27. General Accounting Office, The Role of Field Operations in the Federal
Communications Commission’s Regulatory Structure (Washington, D.C.: Government Printing
Office, August 18, 1978).
28. Id., p. 12-13.
29. Id., p. 17.
30. Id., p. 23.
31. Coopman, “FCC Enforcement Difficulties,” p. 592-593.
32. FCC Inspector General, Report on Audit of the Federal Communications Commission
(FCC) Civil Monetary Penalty Program, August 1, 2000 (December 1, 2003),
33. Barry Cole and Mal Oettinger, Reluctant Regulators: The FCC and the Broadcast
Audience (Reading, MA: Addison-Wesley Publishing Company, 1978), p. 100.
34. FCC Inspector General, FY 1999 Field Inspection Program – Summary Inspection
Report, January 21, 2000 (August 19, 2003),
35. Id., p. 2.
36. FCC Enforcement Bureau, Year Two Progress Report, January 17, 2002 (February 5,
2004), http://www.fcc.gov/eb/reports/progpres.pdf, p. 3.
37. William Kennard, “Remarks to NAB Radio Convention, Seattle, Washington,
October 16, 1998” (December 14, 2003), http://www.fcc.gov/Speeches/Kennard/spwek832.txt.
38. FCC Enforcement Bureau, Year One Progress Report, November 2, 2001 (December
14, 2003), http://www.fcc.gov/eb/annual/yearone.html.
39. Anderson, “FCC Enforcement Bureau: Year Three Progress Report,” DIYmedia.net,
October 10, 2002, http://www.diymedia.net/audio/mp3fcceb02.htm.
40. Pursuant to 47 C.F.R. 1.106 (2002).
41. Pursuant to 47 C.F.R. 1.3 (2002).
42. Hippolito Cuevas, 13 FCC Rcd 25289 (Mass Med. Bur. 1998).
43. Walter A. Socolow, The Law of Radio Broadcasting (New York: Baker, Voorhis &
Co., 1939), p. 171.
44. See Committee on Government Operations, The FCC Public Reference Rooms Are a
Mess, H.R. Rep. No. 100-749 (1988).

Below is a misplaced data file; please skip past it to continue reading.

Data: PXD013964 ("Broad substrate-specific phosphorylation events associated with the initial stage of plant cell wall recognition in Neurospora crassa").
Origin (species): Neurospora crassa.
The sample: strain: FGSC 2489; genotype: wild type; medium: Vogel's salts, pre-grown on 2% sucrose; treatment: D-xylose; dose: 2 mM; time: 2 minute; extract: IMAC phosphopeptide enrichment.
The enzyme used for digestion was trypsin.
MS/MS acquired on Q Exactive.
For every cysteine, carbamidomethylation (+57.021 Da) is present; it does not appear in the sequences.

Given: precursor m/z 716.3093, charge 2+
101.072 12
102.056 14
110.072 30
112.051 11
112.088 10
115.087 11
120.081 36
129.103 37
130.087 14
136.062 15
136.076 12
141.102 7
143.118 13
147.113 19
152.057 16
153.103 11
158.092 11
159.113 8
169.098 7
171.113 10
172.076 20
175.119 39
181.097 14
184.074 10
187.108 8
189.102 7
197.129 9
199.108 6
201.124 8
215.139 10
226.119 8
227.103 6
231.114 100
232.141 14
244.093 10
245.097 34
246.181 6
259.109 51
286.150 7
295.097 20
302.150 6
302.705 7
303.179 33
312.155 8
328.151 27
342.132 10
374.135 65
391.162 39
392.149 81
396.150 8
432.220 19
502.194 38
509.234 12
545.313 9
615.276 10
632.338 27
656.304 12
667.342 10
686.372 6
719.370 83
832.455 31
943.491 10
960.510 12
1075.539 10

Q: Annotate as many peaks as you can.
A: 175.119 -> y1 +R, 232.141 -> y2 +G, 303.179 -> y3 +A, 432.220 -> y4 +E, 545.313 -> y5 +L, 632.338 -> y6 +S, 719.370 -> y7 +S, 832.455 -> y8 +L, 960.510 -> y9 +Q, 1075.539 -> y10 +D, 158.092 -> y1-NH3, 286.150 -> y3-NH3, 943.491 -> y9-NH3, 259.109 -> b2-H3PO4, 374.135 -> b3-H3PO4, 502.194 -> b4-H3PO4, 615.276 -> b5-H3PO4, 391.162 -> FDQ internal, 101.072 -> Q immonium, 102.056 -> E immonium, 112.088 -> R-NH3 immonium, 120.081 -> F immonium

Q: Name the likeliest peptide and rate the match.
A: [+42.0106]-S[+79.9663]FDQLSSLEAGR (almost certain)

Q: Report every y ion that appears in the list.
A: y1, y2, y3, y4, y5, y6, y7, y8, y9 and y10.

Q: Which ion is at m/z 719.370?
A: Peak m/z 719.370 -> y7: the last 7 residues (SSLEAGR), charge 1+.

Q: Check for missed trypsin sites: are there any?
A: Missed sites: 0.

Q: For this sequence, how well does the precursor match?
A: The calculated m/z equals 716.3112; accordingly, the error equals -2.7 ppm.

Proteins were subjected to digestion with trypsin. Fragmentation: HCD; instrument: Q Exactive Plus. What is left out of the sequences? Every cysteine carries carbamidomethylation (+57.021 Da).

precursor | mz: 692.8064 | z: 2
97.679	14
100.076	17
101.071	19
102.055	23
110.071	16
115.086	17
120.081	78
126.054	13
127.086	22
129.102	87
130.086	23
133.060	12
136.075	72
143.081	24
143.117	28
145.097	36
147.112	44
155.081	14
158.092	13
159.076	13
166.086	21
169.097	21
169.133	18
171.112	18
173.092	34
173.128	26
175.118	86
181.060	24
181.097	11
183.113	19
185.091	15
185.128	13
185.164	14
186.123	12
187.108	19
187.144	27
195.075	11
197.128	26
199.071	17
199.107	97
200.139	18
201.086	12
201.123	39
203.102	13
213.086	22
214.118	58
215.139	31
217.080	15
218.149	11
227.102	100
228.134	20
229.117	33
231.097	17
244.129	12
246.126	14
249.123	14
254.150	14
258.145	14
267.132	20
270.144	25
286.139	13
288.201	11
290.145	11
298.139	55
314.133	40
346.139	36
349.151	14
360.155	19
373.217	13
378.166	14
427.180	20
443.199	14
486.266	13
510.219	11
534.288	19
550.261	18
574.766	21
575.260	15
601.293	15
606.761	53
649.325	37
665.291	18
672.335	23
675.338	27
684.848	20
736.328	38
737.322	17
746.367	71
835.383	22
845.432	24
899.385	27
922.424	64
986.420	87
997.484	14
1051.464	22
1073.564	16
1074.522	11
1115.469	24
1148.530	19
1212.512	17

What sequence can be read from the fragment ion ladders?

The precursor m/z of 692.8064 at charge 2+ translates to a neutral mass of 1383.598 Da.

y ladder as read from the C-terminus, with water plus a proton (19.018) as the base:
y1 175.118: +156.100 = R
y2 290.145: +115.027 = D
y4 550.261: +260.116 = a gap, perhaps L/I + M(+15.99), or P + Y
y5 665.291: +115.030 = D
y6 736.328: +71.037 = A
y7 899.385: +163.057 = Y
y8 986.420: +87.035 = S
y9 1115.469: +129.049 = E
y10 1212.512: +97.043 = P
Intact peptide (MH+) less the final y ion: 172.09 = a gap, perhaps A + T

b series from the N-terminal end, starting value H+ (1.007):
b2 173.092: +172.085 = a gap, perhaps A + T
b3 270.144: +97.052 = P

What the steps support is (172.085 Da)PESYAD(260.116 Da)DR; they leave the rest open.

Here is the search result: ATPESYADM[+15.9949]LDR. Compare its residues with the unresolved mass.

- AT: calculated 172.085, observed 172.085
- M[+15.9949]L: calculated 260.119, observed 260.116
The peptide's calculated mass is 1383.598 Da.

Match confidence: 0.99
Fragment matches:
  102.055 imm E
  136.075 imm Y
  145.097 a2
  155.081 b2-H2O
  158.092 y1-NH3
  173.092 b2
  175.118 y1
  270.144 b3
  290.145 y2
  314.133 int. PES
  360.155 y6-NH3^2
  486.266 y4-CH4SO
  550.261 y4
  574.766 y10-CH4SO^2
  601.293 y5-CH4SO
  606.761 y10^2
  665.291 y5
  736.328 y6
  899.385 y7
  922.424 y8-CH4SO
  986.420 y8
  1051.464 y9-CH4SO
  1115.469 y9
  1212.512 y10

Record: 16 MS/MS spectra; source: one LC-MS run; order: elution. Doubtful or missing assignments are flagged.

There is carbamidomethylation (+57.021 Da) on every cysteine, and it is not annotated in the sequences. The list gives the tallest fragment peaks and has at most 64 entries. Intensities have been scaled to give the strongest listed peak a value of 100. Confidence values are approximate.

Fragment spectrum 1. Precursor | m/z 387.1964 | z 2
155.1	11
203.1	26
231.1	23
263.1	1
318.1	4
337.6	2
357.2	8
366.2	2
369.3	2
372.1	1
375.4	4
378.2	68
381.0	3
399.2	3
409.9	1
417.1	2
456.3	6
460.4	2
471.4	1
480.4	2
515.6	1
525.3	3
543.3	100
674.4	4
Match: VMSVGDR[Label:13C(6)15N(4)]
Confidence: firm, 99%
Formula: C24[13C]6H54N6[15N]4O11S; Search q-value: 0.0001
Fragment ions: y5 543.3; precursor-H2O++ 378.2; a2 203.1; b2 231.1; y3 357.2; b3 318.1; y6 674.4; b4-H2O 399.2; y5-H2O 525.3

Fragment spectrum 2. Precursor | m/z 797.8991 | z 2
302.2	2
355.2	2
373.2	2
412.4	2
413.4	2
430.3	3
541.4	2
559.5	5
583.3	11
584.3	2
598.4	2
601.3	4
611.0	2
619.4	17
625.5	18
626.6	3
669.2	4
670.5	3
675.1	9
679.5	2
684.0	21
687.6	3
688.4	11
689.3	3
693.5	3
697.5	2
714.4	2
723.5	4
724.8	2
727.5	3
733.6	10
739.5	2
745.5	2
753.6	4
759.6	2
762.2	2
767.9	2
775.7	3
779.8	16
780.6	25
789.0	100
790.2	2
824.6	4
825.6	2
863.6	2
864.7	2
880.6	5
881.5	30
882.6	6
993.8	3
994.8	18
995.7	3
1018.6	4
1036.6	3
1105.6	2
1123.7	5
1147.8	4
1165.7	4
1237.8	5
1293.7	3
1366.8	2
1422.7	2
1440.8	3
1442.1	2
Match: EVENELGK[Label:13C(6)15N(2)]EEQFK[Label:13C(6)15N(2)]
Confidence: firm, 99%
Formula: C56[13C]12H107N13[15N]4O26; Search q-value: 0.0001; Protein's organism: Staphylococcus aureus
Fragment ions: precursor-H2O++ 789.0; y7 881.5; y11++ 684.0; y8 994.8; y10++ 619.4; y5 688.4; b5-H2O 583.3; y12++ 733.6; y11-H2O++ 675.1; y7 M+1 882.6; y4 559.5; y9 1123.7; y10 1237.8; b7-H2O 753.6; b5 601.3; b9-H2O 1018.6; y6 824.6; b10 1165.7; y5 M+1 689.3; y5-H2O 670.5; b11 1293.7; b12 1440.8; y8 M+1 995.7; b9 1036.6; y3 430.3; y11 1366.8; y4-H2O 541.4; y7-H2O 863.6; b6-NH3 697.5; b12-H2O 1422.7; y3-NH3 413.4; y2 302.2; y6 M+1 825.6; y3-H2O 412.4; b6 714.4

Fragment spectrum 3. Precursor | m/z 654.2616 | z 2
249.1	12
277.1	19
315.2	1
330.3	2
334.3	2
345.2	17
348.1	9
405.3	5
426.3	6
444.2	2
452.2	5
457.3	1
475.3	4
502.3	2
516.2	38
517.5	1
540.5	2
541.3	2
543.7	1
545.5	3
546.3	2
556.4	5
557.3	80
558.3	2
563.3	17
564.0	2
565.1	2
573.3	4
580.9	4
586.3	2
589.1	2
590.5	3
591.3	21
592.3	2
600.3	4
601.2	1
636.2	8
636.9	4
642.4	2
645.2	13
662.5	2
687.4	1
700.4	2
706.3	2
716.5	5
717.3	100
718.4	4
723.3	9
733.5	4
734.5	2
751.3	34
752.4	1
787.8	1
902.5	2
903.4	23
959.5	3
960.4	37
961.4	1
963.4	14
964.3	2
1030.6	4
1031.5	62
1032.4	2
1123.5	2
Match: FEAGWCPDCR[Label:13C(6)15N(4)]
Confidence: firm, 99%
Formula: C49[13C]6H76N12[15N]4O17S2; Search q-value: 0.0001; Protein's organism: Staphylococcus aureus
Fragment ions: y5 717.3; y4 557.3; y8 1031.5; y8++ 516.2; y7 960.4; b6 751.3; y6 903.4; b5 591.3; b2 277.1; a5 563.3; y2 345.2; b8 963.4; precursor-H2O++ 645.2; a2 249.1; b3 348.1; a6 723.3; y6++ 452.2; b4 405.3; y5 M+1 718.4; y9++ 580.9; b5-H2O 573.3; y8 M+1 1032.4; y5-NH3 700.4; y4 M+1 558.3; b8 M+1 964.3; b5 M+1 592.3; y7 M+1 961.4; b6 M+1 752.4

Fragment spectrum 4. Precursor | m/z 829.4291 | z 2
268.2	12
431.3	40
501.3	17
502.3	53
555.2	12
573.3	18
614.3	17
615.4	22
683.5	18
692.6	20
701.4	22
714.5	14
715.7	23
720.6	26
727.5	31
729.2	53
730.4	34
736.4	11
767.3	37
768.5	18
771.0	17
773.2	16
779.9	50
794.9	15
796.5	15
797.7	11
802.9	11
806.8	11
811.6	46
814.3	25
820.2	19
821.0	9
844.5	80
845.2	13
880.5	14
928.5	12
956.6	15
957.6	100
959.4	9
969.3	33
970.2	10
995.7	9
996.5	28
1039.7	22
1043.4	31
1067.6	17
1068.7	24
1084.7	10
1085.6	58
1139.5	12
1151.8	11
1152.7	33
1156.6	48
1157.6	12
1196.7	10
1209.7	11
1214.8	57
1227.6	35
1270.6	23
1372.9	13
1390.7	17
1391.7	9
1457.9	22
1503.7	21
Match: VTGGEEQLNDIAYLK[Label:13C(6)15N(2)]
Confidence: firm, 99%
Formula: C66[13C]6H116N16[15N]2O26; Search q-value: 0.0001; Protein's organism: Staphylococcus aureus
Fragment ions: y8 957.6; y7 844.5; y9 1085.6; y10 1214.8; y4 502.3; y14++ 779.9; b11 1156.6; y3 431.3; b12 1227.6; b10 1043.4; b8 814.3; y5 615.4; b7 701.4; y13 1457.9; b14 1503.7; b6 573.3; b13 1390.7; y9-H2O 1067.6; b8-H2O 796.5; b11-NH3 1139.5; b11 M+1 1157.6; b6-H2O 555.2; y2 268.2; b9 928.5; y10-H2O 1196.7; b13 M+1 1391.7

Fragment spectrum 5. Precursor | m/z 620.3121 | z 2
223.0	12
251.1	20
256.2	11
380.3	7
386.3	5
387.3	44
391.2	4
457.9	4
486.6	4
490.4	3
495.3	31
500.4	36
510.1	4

45. In the Matter of Thomas A. Brothers, Berkley, Michigan, 17 FCC Rcd 10550 (Enf.
46. In the Matter of Thomas A. Brothers, Berkley, Michigan, 17 FCC Rcd 26125 (Enf.
47. Jeffrey Alan Petrey, 16 FCC Rcd. 22088 (Enf. Bur. 2001).
48. Rev. Dr. Philius Nicholas, 17 FCC Rcd 10530 (Enf. Bur. 2002).
49. Rev. Dr. Philius Nicholas, 17 FCC Rcd 23779 (Enf. Bur. 2002).
50. Edwin Valentin d/b/a Musical Radio, 13 FCC Rcd 5099 (Compl. & Inf. Bur. 1998).
51. Edwin Valentin d/b/a Musical Radio, 15 FCC Rcd 5255 (Enf. Bur. 2000) at 5256.
52. Edwin Raices Andres Rivera Regis d/b/a R & R Communications, 13 FCC Rcd 4656
(Comp. Inf. Bur. 1998); pet. recon. denied, 13 FCC Rcd 24210 (Comp. Inf. Bur. 1998).
53. Mark H. Fulling, Garden City, Kansas, 15 FCC Rcd 6020 (Enf. Bur. 2000).
54. Id. at 6021.
55. In the Matter of Alan-Leonard Brockway, Kalispell, Montana, 16 FCC Rcd 10937
(Enf. Bur. 2001).
56. In the Matter of Alan-Leonard Brockway, Kalispell, Montana, 16 FCC Rcd 13191
(Enf. Bur. 2001).
57. 5 U.S. 137 (1803).
58. 285 U.S. 312 (1932).
59. In the Matter of Alan-Leonard Brockway, Kalispell, Montana, 17 FCC Rcd 433 (Enf.
60. In the Matter of Richard I. Rowland, Longwood, Florida, 16 FCC Rcd 2992 (Enf.
61. See “Federal District Court Orders Civil Judgment Against Richard I. Rowland for
Unlicensed Radio Operation,” FCC news release #236551, issued July 15, 2003.
62. Keith Perry, FCC 98-062 (Comp. Inf. Bur. 1998).
63. Keith Perry, 14 FCC Rcd 1263 (Comp. Inf. Bur. 1998) at 1264.
64. Id.; The FCC said in its defense “that his question was misunderstood and answered
65. Mark A. Rabenold, Oroville, Washington, FCC-98-63 (Comp. Inf. Bur. 1998).
66. Mark A. Rabenold, 14 FCC Rcd 1261 (Comp. Inf. Bur. 1998).
67. John Craig, “Unlicensed radio stations' owner sent back to jail; six-month sentence
will be lifted when illegal stations taken off air,” Spokane Spokesman-Review, March 8, 2001, p.
68. Ron C. Judd, “A Tiny Town Shouts ‘Whoa!’ to Patriot Act,” Seattle Times, August
10, 2003, Fourth Edition, p. A1.
69. Lewis B. Arnold, 13 FCC Rcd 10618 (Comp. Inf. Bur. 1998).
70. Lewis B. Arnold, FCC-98-326 (Comp. Inf. Bur. 1998).
71. Frank J. Bartholomew, 13 FCC Rcd 13160 (Comp. Inf. Bur. 1998) at 13161.
73. Octavio Sarmiento, Jr., Naples, FL, 17 FCC Rcd 25277 (Enf. Bur. 2002).
74. Id. at 25281.
75. Richard Muñoz, 17 FCC Rcd 21132 (Enf. Bur. 2002).
76. Id. at 21133.
78. Richard Muñoz, 18 FCC Rcd. 6333 (Enf. Bur. 2003).
79. Octavio Sarmiento, Jr., supra not